are necessary to pass tho bill or adopt
a confereneo report They nsscrtcd
that In 1H04 tho Democrats were in
better shape in tho Senato than tho
Republicans now. as they had an nc
tnal majority, yet tho House was tin
ally compellod to accept tho Senate
bill In order to pass It Nevertheless,
the House conferees replied that they
tuuiu noi accept mo Sonata amend
ments on many important items.
Lumber has been in dispute and tho
House conferees havo Insisted that tho
Houso rate on white pino must bo ac
cepted, nnd they havo beon supported
In this by Senator Burrows of Michi
gan. Th House rate was 32 and the
beuato reduced it to tl. The Senato
conferees say that If tho House rate is
restored it will provoke a long dis
cussion in the Senato, and that no ono
could tell when the bill would get out
of the Senate again.
Straw matting, which tho Senato
put upon the free list is another itom
of contention. The Houso conferee
havo refused to accept oven tho rate
which was originally reported in tho
Senate bill and stand for the Houso
Burlaps, cotton ties and other items
which were placed on the freo list by
tho Senate met with groat hostility
from the Houso conferees, and so far
nothing in the way of a compromise
by the Senato members has bucn ac
cepted. The differences in regard to sugar,
wool, cool and lead have not oven
been referred to yet and they are the
most serious of all.
The House conferees arc also Insist
ing upon higher compcnsntoryiluties
on manufactures of cotton on'kccount
of the duty of 20 per cent on raw cot
ton. On the subject of reciprocity the
drift of opinion scorns to bo in the
direction of tho Senate substitute, but
with certain of the House provisions.
That is, tho list of articles which enn
be used as a basis for reciprocity treat
ies will bo broadened, but tho Senate
provision requiring tho ratification of
'the treaties will be dlM-nr1.wl k.....
eral or tho eminent lawyers In both
branches of Congress question the
constitutionality of tho power con
ferred upon tho president by tho Sen
ate reciprocity provision.
G. V. N. LOTHROP DEAD
Ma Cleveland's First Term Minister to
Rossla a Heat Victim.
Drtiioit, Mich., July 13. Oc'prge V.
N. Lothrop, ex-minister to Russia,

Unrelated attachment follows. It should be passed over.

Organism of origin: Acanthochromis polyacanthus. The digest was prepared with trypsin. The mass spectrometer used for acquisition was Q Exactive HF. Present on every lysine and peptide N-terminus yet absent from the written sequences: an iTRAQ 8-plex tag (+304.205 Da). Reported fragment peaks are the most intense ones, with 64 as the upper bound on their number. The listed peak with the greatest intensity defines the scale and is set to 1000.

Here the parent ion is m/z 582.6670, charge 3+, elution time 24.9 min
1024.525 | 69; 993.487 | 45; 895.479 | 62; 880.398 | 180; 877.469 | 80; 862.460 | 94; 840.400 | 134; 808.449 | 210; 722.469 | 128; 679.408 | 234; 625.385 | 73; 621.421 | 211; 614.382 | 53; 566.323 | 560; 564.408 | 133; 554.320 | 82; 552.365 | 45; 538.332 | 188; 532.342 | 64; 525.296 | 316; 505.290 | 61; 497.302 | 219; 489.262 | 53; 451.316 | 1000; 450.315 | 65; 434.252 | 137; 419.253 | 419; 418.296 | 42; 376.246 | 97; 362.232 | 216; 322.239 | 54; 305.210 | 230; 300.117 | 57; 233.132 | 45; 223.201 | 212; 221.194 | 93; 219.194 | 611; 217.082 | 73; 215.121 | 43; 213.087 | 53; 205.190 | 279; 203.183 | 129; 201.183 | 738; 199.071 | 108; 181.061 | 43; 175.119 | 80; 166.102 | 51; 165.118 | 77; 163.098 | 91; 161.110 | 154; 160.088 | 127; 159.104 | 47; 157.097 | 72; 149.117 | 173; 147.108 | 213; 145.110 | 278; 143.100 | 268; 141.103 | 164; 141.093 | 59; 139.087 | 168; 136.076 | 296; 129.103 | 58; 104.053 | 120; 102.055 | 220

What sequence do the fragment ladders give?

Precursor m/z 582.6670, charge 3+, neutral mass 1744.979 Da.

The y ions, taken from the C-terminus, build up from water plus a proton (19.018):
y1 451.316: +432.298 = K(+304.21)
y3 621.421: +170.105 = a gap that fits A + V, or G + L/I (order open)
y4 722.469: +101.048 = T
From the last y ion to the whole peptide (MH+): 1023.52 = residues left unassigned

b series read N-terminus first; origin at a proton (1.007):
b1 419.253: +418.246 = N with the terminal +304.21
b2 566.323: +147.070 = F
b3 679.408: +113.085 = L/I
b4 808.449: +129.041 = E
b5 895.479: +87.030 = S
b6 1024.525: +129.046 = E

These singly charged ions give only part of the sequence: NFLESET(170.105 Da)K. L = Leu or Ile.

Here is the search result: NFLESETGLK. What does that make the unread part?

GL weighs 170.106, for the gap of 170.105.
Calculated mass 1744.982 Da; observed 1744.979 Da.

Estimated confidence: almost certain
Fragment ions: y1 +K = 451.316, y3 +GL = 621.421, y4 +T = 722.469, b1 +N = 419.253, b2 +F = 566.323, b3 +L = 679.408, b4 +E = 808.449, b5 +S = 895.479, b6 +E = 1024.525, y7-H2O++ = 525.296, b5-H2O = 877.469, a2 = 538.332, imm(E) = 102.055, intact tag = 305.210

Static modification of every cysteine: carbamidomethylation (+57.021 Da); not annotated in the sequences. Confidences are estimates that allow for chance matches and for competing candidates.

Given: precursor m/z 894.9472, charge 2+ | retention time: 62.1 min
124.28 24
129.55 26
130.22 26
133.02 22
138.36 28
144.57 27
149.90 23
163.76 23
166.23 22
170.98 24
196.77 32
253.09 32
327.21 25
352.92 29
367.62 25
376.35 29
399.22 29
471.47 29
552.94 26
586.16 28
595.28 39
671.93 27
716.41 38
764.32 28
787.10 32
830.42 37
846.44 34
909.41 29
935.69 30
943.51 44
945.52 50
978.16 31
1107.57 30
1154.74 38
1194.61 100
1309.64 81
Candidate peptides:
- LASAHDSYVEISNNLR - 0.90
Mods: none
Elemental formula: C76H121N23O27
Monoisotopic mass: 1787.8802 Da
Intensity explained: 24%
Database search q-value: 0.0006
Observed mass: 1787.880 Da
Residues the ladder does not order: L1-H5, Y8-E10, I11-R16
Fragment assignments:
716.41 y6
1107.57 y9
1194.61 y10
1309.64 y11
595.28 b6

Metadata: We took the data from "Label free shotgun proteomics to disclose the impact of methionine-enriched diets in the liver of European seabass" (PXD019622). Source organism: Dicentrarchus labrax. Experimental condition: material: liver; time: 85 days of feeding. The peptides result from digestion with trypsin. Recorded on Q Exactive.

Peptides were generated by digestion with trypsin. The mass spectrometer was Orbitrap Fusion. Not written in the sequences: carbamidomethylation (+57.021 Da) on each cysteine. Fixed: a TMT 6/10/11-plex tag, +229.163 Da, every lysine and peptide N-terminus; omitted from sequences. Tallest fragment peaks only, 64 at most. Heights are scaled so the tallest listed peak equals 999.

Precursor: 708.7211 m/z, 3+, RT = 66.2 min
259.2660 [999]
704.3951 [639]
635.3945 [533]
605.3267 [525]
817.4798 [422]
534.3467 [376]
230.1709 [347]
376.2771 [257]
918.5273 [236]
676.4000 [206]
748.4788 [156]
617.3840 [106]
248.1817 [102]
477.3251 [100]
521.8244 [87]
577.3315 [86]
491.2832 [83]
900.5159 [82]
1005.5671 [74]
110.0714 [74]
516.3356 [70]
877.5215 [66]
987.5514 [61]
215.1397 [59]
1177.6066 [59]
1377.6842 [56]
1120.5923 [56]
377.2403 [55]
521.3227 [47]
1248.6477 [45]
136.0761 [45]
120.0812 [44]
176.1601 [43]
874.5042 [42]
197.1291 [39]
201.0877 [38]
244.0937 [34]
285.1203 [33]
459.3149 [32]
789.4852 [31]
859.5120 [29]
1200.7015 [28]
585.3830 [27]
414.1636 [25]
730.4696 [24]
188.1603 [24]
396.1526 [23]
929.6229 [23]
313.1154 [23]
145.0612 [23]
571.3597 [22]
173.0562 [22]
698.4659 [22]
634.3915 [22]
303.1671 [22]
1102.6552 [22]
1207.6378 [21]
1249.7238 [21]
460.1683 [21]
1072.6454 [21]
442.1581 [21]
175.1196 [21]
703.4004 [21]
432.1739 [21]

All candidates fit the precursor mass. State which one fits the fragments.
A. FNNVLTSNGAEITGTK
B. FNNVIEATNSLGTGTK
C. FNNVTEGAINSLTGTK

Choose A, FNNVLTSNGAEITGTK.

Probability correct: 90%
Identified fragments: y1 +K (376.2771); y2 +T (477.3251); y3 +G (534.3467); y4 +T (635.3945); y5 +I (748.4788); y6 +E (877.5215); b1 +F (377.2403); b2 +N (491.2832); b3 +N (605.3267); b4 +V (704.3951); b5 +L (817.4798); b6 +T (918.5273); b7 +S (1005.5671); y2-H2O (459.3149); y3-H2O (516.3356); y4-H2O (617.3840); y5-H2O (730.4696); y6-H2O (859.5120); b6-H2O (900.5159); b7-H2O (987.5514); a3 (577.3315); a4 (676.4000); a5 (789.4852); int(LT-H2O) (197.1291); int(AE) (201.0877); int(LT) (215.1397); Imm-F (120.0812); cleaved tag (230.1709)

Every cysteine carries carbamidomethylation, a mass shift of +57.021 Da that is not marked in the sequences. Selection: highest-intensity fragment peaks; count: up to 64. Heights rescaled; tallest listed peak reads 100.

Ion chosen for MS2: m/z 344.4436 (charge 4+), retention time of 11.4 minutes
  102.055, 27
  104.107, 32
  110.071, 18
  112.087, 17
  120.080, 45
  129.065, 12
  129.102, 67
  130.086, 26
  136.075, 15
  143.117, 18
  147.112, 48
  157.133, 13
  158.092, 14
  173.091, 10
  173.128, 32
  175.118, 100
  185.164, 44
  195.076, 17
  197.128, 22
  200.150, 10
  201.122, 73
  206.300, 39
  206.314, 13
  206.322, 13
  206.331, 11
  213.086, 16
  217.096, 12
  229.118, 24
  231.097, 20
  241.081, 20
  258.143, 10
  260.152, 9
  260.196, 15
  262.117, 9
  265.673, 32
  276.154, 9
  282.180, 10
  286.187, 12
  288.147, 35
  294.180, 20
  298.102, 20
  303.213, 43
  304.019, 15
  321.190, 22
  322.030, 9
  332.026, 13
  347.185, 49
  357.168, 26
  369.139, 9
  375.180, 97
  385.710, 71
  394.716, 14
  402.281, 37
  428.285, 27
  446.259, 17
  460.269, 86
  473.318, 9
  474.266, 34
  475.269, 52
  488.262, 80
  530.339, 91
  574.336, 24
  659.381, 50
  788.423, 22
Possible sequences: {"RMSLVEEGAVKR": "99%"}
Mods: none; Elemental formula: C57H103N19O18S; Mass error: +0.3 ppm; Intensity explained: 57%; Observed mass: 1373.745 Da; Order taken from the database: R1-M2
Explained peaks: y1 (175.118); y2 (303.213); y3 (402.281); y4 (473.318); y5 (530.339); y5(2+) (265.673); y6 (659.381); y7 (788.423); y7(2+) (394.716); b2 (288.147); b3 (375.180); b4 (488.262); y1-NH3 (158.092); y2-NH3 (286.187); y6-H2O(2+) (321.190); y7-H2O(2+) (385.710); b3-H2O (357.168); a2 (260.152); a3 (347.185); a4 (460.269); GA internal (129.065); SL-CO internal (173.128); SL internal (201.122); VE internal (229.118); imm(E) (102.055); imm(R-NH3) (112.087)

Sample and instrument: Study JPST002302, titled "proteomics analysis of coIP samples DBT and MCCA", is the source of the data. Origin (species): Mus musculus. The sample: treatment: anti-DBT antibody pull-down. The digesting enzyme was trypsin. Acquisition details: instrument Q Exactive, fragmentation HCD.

died at his homo here this morning.
no was prostrated a week ugo and
woo unconscious most of tho time
thereafter. His sons, Captain Henry
B. Lothrop and Cyrus B. Lothrop, and
a daughter, Mrs. William Prall. wore
at the bedside. Tho other daughter,
Baroness Heune, is In St Petersburg.
George Van Noss Lothrop was born
in Kaston, Bristol county, Mass., Au
gust 3, lttn, Ho studied at Amherst
and graduated at Brown, nnd tho lat
ter Institution afterward conferred on
him a doctor of laws dcarrce. He be
gan the study of law at Howard, nnd i
continued it in the oQlco of Juy ,t Pot-
Edward Mundy as attorney general, in
w ,. ! oijiii, u,o, no hiicceeaeu
oecamo recorder of
ettw .n1 In io.m .... ,,- -
....,, ... ..., u, u ueio-
naUonnl o..niL ' f , ," '
national convention, distinguishing ,
himself by zealous support of S. A..
Douglas. From 18.14 to 1880 he was
general counsel for tho Michlgun Cen
tral railway. His appolntmout to Rus
sia came from President Clovclnnd in
1885, nnd he served until 188s. Sev
eral times he recsived complimentary
votos for United States senator. In
May, 187, he was married to a daugh
ter of General Oliver Strong of Roch
ester, N. Y., whom he survived.
lapaa Will Not right.
Londox, July 1.1. Tho Berlin cor
respondent of tho Dally Main hayft
"The Japanese minister bore assures
me that the idea of tho adoption by
Japan of offensive measures against
Ihe American annexation of Hawaii is
evere ilali StoruT
Massilloh, Ohio, July. 13. A severe
itorm visited- this seetou Saturday
evening. Hall us Jorge as walnuts
fell and In -some places the ground
was covered to a depth of eight inches.
Corn uud vegetables wera almost